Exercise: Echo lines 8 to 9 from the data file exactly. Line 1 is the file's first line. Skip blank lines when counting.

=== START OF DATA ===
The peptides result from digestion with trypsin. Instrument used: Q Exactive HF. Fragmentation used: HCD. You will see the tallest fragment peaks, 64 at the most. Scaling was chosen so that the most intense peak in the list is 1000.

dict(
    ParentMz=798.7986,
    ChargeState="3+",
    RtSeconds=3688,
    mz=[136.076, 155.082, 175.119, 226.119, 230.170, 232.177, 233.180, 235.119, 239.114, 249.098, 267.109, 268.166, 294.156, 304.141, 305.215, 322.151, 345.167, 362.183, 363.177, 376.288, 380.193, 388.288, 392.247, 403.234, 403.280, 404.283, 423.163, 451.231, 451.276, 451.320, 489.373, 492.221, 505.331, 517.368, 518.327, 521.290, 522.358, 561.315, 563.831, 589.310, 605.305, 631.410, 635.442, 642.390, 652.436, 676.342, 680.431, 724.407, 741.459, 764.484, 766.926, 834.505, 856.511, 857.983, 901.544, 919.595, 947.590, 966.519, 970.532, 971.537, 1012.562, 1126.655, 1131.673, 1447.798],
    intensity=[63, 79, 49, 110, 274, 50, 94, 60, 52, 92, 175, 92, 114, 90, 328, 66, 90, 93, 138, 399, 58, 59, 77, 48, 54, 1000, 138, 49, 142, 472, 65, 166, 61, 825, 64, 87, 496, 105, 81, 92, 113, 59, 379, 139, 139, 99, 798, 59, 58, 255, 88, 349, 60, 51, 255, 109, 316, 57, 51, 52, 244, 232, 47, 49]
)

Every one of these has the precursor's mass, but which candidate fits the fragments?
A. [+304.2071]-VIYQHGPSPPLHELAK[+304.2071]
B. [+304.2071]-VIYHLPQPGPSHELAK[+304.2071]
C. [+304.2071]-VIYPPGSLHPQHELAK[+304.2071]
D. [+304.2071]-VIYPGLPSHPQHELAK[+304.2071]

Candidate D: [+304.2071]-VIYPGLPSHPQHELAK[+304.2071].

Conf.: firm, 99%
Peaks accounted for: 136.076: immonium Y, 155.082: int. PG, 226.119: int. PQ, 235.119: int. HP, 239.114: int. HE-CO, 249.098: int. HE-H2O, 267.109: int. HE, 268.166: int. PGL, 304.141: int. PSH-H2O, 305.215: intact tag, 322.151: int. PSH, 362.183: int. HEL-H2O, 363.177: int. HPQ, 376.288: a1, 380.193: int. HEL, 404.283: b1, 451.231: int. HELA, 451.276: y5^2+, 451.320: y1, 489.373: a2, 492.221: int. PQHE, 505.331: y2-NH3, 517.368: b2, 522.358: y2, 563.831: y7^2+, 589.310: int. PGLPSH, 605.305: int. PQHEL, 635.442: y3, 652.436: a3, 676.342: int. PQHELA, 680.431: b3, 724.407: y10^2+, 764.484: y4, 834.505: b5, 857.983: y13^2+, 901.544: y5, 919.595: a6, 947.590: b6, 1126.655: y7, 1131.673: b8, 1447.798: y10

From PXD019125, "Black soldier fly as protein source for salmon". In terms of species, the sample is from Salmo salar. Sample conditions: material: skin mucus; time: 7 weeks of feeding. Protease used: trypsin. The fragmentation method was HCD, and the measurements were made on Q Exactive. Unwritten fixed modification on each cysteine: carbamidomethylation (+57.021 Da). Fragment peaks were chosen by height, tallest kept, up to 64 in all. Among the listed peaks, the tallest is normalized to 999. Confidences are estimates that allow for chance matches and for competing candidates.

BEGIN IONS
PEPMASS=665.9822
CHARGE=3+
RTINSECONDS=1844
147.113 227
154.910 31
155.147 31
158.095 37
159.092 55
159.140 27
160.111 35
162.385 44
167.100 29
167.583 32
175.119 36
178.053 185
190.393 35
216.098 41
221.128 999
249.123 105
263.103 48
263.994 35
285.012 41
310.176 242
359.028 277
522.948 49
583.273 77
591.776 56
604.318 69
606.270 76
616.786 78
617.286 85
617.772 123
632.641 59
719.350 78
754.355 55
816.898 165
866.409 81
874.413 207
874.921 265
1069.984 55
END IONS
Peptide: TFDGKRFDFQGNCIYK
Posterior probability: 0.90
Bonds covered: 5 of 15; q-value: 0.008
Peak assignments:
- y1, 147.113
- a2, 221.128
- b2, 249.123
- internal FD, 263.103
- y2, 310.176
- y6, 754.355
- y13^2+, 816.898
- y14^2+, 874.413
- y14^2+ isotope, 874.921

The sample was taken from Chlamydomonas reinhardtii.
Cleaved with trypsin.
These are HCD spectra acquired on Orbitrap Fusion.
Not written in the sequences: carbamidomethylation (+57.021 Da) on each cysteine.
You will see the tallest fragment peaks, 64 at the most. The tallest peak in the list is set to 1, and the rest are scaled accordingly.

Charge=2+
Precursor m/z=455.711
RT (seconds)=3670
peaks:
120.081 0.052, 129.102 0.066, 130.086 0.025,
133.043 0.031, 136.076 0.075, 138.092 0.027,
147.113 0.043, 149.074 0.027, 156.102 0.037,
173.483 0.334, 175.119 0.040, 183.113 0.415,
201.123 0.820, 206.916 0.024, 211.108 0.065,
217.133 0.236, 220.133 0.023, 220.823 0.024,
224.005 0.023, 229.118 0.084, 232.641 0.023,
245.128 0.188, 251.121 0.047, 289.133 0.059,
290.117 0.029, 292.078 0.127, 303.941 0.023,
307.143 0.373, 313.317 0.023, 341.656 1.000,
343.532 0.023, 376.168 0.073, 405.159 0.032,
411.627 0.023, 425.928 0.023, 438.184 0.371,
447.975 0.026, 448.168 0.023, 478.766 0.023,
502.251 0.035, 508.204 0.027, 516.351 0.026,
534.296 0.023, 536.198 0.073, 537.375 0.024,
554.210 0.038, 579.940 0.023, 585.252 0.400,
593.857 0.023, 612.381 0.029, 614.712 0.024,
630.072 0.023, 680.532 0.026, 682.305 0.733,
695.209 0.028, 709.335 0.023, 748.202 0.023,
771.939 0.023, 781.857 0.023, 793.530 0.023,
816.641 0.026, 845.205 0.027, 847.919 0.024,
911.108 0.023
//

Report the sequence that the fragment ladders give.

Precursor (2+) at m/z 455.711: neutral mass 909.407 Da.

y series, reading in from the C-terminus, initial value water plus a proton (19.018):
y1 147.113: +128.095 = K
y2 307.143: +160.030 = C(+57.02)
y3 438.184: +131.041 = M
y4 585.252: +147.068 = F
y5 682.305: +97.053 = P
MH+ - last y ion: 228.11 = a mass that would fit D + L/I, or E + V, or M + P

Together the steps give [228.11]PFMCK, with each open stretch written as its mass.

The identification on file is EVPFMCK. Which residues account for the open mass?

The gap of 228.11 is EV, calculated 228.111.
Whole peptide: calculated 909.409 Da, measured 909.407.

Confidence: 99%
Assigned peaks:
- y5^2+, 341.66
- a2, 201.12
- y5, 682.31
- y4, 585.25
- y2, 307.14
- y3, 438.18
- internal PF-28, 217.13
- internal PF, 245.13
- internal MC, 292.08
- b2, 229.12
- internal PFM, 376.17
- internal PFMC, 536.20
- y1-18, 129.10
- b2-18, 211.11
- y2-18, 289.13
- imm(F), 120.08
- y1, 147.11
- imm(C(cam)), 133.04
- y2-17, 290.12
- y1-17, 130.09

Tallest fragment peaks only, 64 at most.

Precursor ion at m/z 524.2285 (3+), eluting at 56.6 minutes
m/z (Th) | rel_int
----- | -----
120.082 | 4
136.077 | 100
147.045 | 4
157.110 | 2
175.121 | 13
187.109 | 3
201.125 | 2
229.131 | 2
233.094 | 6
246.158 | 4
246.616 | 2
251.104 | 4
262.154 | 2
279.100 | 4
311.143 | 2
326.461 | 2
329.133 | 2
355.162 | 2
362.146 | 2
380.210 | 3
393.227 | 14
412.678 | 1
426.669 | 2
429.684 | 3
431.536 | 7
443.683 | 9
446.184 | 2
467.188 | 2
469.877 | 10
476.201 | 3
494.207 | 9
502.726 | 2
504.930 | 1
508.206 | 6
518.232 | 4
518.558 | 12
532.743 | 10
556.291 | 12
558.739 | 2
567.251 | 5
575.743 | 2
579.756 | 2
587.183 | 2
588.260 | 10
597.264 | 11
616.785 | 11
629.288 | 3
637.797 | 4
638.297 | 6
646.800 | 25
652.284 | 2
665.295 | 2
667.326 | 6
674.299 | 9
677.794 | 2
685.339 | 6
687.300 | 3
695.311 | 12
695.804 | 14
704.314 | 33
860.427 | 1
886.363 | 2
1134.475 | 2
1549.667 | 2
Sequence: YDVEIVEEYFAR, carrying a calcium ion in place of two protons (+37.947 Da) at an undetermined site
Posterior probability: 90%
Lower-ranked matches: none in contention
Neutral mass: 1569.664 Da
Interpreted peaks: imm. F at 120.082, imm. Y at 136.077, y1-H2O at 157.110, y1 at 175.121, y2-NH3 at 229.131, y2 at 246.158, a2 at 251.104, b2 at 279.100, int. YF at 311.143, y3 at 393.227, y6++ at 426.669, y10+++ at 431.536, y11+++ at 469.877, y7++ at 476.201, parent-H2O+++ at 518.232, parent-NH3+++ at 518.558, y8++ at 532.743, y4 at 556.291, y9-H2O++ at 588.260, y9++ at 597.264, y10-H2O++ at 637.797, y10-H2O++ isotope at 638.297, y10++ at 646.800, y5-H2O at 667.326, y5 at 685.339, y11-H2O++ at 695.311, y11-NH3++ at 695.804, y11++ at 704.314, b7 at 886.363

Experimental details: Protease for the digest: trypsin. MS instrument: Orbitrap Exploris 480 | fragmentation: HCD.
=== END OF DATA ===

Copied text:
)

Every one of these has the precursor's mass, but which candidate fits the fragments?